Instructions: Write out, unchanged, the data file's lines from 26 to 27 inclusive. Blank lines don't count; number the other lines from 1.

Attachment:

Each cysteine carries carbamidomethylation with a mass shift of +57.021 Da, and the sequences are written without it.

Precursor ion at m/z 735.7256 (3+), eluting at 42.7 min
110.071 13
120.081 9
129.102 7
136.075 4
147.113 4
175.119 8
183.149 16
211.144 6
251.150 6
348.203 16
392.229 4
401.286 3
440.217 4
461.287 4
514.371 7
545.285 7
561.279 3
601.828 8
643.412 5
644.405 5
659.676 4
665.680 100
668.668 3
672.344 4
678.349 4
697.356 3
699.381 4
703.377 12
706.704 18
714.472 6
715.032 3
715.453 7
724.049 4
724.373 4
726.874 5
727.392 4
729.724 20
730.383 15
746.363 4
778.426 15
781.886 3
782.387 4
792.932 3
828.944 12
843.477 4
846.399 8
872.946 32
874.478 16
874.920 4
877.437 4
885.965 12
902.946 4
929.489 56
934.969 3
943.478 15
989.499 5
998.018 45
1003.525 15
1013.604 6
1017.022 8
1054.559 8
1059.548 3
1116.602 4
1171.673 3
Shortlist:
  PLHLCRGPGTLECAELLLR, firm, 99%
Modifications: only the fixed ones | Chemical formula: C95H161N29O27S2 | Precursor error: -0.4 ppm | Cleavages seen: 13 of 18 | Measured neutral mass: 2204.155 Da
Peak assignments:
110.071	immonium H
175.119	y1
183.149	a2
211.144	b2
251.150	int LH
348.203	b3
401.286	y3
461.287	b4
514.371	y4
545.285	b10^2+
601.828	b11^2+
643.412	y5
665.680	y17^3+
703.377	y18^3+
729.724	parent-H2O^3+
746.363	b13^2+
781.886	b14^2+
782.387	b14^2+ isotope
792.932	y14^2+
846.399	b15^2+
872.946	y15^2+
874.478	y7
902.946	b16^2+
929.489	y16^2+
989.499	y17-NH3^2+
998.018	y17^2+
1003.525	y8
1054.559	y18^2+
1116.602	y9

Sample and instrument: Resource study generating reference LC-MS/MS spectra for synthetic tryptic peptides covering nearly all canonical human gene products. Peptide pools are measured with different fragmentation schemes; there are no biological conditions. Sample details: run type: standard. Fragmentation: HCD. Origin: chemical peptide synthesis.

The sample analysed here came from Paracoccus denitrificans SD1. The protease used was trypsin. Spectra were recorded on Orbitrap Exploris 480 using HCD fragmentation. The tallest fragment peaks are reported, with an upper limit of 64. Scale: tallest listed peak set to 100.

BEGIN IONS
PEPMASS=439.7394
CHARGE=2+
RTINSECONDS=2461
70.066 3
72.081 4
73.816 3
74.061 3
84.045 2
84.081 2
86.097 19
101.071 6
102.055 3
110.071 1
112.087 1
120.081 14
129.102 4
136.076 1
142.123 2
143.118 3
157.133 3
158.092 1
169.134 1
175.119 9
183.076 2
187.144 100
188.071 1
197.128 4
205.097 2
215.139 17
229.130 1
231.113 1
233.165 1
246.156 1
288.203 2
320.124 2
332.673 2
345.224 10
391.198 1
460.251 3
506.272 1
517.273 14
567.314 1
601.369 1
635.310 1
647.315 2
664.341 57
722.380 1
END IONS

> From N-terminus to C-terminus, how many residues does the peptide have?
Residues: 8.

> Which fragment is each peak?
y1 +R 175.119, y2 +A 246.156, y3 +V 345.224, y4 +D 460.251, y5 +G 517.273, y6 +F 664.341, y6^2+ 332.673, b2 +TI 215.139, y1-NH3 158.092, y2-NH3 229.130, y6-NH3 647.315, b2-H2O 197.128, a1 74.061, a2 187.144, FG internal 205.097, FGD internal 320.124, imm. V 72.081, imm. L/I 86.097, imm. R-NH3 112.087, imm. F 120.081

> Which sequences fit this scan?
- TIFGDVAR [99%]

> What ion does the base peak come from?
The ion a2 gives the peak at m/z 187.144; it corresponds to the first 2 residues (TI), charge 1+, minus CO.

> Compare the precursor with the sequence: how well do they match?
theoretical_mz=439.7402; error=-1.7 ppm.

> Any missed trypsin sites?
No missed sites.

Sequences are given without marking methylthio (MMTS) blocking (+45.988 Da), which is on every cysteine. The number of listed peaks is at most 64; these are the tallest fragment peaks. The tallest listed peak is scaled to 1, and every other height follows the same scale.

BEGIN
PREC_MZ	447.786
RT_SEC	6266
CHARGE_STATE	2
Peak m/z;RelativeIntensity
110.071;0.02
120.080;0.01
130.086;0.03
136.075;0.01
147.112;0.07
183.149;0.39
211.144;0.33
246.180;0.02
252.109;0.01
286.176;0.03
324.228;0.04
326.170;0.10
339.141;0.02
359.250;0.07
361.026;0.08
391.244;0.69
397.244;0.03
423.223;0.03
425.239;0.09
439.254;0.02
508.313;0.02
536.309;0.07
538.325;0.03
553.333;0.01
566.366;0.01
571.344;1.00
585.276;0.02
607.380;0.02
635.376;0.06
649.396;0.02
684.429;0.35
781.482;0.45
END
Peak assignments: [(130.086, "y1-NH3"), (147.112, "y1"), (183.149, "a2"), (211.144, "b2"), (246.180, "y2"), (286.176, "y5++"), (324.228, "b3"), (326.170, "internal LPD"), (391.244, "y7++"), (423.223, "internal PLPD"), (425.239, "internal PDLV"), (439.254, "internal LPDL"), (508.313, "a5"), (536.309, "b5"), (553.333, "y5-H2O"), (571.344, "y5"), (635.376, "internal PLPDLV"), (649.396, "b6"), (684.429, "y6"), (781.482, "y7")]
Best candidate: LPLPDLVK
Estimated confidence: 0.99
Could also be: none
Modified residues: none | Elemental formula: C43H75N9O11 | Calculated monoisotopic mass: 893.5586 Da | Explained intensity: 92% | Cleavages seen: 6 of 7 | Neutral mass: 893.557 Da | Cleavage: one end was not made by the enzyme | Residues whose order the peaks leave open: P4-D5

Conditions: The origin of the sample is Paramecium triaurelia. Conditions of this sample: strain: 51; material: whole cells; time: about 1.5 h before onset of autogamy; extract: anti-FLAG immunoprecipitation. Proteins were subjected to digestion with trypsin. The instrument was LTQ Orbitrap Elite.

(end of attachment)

672.344 4
678.349 4